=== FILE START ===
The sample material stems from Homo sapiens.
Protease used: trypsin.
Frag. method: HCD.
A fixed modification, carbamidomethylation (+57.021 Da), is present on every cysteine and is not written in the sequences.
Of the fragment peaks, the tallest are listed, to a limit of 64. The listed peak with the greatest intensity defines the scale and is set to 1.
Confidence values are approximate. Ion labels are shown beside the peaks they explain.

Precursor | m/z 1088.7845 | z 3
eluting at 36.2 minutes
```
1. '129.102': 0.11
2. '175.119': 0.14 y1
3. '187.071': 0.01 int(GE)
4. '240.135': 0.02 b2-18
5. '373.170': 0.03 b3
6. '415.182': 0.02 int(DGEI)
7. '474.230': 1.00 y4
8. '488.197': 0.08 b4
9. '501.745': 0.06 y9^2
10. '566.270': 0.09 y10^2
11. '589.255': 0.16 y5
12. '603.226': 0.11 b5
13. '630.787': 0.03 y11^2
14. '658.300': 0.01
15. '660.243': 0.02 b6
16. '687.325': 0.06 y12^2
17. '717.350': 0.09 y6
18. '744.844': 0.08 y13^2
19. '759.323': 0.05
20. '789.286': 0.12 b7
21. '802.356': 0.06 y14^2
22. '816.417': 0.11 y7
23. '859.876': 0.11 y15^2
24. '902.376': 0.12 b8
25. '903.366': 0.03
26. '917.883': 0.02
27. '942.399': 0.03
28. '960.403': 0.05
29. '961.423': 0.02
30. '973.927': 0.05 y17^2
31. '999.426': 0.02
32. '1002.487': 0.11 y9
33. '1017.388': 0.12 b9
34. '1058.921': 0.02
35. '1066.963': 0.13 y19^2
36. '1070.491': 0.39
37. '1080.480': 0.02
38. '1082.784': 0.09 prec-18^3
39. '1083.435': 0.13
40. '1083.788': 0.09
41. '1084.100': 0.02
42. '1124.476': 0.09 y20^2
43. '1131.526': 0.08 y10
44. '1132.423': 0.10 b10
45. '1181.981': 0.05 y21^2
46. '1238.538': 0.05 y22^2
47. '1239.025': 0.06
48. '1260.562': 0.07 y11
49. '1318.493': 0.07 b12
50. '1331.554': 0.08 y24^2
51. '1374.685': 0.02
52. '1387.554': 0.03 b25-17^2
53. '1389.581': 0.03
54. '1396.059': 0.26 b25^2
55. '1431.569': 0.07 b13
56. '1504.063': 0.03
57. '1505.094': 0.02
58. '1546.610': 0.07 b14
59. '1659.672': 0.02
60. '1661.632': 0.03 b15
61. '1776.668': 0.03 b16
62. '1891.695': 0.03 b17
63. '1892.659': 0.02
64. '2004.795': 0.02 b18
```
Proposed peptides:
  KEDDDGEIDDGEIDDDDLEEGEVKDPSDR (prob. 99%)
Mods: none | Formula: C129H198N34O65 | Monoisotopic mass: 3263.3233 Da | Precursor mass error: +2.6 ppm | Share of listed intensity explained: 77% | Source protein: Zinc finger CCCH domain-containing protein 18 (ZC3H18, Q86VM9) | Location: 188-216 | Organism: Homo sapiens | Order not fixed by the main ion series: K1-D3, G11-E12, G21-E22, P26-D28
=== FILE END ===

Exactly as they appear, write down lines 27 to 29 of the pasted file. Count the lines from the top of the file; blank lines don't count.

18. '744.844': 0.08 y13^2
19. '759.323': 0.05
20. '789.286': 0.12 b7